Like the TED speakers, I’m not a perfect presenter. But I believe that there are some ideas at play in our community that are worth spreading. And I have plenty of passion to spare in talking about the big shift that I see coming to bear under our noses in our community.

Intrigued? If you join me on June 14th at 7 p.m. you’ll hear about how we’re going small-scale to go big. We’ll dive into what our demographics are telling us…including what we don’t want to hear. Looking back, we’ll trace the origins of the shift underway to tell us how we got here, and where my crystal ball tells us we’re going.

Leonard Bernstein said that there are two things required for great achievement: a plan, and not quite enough time.

Luckily, for our Jewish community, we have both elements at play.

And truth be told, I garnered this quote from the most recent TED Talk by Dan Palotta, who I mentioned in a past column for his Talk “The way we think about charity is dead wrong,” in which he champions investing in top-performing professionals as a means of catapulting a charity’s effectiveness. His February, 2016 talk is titled, “The dream we haven’t dared to dream,” and it’s a magical romp through the leadership – and chutzpah – needed to set bold deadlines that lead to daring achievement.

Palotta challenges the viewer in ways that I, too, wish to challenge our community:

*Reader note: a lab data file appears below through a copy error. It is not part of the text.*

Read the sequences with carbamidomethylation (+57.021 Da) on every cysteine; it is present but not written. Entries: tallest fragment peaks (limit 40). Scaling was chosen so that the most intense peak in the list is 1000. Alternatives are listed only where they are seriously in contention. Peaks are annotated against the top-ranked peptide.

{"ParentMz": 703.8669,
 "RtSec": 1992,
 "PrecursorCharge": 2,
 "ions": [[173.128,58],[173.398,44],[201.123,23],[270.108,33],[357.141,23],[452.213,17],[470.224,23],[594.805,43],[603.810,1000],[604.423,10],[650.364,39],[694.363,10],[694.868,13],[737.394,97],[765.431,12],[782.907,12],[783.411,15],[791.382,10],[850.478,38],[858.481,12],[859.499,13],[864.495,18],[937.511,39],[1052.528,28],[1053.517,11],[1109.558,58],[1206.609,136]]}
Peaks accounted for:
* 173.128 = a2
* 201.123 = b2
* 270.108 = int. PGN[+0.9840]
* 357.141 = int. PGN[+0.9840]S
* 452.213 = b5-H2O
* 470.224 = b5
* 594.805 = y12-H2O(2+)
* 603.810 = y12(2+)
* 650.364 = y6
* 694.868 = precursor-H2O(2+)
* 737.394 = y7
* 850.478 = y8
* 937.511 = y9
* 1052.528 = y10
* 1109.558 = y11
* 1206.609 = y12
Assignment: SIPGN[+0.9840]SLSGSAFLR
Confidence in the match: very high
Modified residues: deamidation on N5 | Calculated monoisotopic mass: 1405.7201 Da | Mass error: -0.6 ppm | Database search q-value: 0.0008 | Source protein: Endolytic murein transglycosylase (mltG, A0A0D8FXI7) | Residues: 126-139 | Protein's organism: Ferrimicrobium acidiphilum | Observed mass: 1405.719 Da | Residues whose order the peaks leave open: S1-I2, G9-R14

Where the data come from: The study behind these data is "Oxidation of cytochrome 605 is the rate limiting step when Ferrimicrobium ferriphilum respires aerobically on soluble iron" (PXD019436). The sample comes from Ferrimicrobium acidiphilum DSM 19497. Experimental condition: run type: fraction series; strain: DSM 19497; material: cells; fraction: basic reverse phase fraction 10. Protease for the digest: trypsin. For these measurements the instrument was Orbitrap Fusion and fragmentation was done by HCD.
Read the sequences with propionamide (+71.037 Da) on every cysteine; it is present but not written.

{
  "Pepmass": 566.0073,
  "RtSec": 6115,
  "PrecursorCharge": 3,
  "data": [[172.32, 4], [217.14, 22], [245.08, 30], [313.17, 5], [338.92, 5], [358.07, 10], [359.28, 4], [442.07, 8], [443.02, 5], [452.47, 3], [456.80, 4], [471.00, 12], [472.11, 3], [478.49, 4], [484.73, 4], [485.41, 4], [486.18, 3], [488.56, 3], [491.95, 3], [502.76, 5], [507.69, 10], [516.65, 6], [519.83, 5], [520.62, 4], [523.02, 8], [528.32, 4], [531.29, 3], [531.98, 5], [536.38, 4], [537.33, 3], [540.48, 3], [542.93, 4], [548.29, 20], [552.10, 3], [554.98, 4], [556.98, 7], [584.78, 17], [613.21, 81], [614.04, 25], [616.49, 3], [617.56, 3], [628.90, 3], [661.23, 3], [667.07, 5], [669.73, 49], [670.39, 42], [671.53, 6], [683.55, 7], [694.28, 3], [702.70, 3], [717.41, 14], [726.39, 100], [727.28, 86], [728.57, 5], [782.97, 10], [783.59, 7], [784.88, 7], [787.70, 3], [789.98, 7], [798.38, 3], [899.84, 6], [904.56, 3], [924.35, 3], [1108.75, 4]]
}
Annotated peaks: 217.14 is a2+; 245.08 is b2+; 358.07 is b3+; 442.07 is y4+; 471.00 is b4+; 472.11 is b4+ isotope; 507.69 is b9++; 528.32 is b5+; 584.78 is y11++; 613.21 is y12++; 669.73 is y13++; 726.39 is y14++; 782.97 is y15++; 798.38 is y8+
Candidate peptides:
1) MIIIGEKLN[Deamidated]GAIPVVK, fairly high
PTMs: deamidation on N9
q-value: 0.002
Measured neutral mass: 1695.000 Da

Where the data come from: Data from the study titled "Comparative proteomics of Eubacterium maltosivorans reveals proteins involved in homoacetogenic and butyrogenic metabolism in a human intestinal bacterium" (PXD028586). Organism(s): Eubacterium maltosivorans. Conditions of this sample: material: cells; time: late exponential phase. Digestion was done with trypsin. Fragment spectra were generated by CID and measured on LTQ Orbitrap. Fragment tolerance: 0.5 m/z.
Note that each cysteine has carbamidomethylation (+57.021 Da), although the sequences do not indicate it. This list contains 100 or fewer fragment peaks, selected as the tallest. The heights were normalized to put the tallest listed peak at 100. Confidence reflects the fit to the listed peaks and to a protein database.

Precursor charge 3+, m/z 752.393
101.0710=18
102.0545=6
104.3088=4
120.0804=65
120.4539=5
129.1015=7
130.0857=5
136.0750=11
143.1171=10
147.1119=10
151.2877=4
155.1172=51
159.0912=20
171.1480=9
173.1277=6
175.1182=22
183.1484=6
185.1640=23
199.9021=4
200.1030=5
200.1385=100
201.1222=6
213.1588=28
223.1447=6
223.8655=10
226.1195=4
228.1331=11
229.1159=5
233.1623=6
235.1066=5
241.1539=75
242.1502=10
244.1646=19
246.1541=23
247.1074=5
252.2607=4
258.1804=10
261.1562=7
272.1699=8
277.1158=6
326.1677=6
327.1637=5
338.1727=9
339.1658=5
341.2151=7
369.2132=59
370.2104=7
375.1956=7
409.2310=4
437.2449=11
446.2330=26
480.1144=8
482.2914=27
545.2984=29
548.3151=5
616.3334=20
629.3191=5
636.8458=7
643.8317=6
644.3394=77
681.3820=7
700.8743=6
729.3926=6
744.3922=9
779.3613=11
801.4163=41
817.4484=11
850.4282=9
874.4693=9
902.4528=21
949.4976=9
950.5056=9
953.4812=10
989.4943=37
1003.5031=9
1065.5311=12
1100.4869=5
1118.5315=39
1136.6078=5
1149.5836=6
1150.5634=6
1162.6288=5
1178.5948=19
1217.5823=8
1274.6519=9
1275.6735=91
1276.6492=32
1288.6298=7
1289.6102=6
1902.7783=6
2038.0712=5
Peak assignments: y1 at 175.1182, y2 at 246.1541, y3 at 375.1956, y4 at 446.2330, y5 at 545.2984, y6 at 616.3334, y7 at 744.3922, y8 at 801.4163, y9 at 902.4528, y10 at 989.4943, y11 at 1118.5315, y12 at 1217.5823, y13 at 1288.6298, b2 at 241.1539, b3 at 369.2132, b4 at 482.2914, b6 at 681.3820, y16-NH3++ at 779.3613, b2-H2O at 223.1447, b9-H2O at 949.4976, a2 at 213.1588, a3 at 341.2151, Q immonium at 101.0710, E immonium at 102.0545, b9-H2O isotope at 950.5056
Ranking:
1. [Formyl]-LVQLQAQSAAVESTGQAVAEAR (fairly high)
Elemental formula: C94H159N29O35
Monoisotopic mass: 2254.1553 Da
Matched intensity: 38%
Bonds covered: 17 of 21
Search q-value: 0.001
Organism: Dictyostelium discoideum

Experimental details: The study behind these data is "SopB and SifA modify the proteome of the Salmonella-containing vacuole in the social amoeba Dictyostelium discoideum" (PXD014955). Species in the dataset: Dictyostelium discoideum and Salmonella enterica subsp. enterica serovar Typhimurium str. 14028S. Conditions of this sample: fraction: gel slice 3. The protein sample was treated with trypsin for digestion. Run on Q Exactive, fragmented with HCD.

1. Can we set the bar higher than stability?

2. Is the frenzy of our activism destroying our inner capacity for peace?

3. Are we treating our present and our future as mutually exclusive, finding us surrendering our profound present potential for some imagined future?

4. Can we move to a place where we are just as excited about the development of our humanity as we are about the development of our technology?

5. Can we be both “Human” and “Kind,” and experiment outrageously with kindness?

So, Mr. Bernstein, I do have a plan: to create a wildly connected, tremendously magnetic, and wonderfully welcoming Jewish community that has something for everyone under an ever-expanding tent.

And unfortunately, I don’t think we have quite enough time. We have precious few moments when our youth are still youth. The years are short that we can save the stories of those who survived the Holocaust. And we don’t really have the luxury of sitting back to think deeply on which direction we should take when it comes to serving the vast array of family structures that branch from our tree, including in- and inter-married, hetero and same-sex couples, remarried and blended, “by choice,” young, old, widowed, divorced, single parents, adoptive parents, young singles, newly singles, and everyone in between.

Yet Mr. Bernstein tells me we have all the elements for success. Let’s look into this big shift, together, on June 14, and see what ideas this FED Talk will spread.

Liked it? Loathed it? Want to react? I would welcome your feedback and can be reached at emilie@jewishpinellas.org.